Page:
Happy Fourth of July everyone! Hope you’re having a fun (and safe!) holiday if you’re in the US! We’re now past the half-way point of the anthology! I decided hat trying to split my attention this and a traditional novel just wasn’t working well, so now I’m going to press along with this until I’ve finished. 🙂
Title: The Meaning of Love
Author: Daniel Abraham
If it tells you anything, I got sidetracked before I could sit down to write this and by the time I was able to, I realized I’d almost already forgotten the story – and this was in a span of maybe 15 minutes? By comparison, when I wrote up A Year and a Day in Old Theradane it was after a full night sleep and I remembered it as vividly as if I’d just finished it moments before.
I will say that Abraham does set his scene well- perhaps too well. The start is slow due to a bit prolonged detailing of what the surroundings were like. And frankly, this kind of city is nothing new. It’s the hovels of most traditional fantasy, not to mention very reminiscent of real world Europe through the middle ages. There are some touches that make the city its own, but they have no real impact on this short and they aren’t enough to make a compelling argument as why so much time was spent on the description.
The story itself is mixed. The main story deals with Asa trying to rescue the woman that the man SHE would like to love from slavers…even though he knows her only in the Juliet on the balcony sense. She also makes a deal with a man fallen from power to protect him from those would seek to bring him to justice. The latter was more interesting, and perhaps had it taken more interest in that story it would have worked better. As it stands, it’s just kind of there. Not awful, but not memorable either.
Title: A Better Way to Die
Author: Paul Cornell
Genre: Science Fiction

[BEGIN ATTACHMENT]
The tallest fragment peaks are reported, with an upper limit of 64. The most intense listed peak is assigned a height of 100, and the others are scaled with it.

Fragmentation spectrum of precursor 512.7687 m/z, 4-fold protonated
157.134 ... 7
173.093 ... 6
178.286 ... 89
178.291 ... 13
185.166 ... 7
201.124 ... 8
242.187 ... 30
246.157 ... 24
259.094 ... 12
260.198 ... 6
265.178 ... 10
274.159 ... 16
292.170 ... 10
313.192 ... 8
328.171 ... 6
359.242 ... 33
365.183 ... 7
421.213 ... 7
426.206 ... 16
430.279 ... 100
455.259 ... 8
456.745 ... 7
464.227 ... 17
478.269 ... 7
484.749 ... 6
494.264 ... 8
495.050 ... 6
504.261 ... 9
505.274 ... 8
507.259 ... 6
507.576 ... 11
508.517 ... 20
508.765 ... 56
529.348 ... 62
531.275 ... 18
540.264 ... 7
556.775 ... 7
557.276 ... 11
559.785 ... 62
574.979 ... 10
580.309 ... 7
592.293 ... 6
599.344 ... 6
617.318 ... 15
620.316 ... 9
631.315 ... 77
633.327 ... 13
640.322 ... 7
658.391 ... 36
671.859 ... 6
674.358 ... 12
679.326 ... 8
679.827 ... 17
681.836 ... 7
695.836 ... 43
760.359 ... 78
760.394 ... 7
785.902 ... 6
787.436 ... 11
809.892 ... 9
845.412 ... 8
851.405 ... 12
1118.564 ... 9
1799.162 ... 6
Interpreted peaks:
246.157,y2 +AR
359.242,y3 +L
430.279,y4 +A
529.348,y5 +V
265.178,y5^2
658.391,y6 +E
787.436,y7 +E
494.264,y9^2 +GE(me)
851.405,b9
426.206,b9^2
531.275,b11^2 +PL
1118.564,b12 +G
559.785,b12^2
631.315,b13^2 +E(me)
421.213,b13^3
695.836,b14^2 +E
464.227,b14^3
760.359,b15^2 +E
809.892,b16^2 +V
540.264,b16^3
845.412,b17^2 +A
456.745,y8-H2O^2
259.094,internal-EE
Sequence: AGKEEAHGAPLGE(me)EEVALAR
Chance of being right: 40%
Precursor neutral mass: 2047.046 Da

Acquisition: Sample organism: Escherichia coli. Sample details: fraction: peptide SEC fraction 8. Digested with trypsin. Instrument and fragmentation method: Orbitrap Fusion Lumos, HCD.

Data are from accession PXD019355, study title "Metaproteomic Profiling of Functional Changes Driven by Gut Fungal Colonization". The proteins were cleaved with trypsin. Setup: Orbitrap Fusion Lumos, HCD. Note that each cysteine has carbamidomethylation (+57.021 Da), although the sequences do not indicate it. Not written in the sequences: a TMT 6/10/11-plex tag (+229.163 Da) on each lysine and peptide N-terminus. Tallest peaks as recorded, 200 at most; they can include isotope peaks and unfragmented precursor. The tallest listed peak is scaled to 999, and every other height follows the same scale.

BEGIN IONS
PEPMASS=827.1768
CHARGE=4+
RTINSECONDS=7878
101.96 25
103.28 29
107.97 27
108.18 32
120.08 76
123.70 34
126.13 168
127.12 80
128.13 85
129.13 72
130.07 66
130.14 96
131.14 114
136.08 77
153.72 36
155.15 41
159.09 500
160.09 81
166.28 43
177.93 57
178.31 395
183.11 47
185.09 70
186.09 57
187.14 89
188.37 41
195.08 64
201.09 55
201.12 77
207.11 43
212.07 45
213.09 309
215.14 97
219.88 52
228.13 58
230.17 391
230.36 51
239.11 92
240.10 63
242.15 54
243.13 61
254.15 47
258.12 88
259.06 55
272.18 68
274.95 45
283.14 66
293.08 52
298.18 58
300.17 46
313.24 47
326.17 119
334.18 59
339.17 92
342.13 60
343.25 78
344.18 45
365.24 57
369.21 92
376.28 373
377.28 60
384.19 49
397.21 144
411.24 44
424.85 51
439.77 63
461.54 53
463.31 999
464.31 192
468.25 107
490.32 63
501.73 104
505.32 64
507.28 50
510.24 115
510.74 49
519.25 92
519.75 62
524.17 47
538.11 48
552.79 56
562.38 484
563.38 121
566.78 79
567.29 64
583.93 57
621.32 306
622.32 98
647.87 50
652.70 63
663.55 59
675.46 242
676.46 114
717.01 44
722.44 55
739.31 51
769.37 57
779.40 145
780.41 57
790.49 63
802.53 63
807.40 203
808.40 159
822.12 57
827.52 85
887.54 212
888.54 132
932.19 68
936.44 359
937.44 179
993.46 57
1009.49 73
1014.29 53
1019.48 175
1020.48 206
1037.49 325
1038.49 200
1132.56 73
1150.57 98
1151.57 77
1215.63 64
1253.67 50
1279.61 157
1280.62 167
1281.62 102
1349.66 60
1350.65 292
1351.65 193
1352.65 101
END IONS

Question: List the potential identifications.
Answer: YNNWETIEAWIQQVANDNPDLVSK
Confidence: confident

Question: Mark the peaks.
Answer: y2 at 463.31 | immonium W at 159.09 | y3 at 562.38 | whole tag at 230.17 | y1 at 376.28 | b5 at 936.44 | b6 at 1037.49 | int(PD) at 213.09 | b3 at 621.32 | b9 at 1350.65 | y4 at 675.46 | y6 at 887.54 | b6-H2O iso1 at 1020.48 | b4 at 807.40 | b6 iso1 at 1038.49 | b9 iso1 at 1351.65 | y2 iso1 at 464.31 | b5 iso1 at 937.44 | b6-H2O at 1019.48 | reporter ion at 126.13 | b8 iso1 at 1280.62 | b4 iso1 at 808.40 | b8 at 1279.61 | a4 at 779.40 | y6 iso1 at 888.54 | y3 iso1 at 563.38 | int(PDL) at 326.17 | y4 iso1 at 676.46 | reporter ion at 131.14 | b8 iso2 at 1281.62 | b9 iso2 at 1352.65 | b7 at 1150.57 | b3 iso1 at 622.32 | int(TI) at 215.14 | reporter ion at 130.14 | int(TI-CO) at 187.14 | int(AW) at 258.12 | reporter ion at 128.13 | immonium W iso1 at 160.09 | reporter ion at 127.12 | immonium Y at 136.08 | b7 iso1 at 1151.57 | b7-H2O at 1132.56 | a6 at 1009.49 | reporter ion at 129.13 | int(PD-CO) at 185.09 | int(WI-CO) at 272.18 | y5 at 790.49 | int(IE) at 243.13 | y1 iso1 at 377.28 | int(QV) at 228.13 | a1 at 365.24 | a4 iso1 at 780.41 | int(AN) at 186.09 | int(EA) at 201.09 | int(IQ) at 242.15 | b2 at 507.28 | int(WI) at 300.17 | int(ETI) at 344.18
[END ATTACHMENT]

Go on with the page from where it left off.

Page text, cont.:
One thing, for better or for worse that this anthology also has, are stories set in worlds that already exist. The two biggies in this anthology are of course the shorts for Patrick Rothfuss and George R.R. Martin which I’ll get to in due time. This, of course, makes a third.
I say for better, because fans of the worlds will unquestionably get a kick out of the story. I say for worse, because it means the stories won’t always be friendly to newbies. This is one of those.
On the one hand, the plot itself is intriguing and poses an intriguing question: how would you conduct yourself if faced with a younger version of yourself from an alternate (or in this case “optional”) world? On the other hand, this entire time I felt off balance. What the heck was the Greater Game. What was this talk of balance? They are concepts that you didn’t necessarily need to get the story itself, but there was a definite sense that understanding them helped to understand the context of the story, and bring tension to it. I got the sense that something was going on, but why it was important, I couldn’t say. And ultimately that hurt my enjoyment of the piece.
I still liked it better than some of the pieces I didn’t care for, but had I fully been aware of what was going on, I’d probably have loved it.
Title: I’ll Seen in Tyre by Steven Saylor
Author: Steven Saylor
Genre: Historical Fiction
Here’s an example of how to write a short in an existing series for an anthology properly. Unlike A Better Way to Die which left me a little confused, I’ll Seen in Tyre is a well-executed piece that fits into its universe but also acts as a solid stand-alone story. Set in ancient Tyre, we are witness to a student and his teacher as the teacher reminisces about a local legend and magic that may or may not be affiliated with them. While you can guess the scheme at foot, I like the discussion of faith and magic and legend here. Plus, Tyre feels alive and vibrant. Where The Meaning of Love felt like it dragged for its overlong description of the city, Saylor does an excellent job here of giving us a sense of Tyre while keeping up a pace appropriate for the short story form. The characters too are also enjoyable and behave in a way that fits the time. The mentor is very much in the Socratic model and the student displays an openness in his sexuality that would have been appropriate for the time. This was a fun little short and might go onto my list of other works to check out down the road.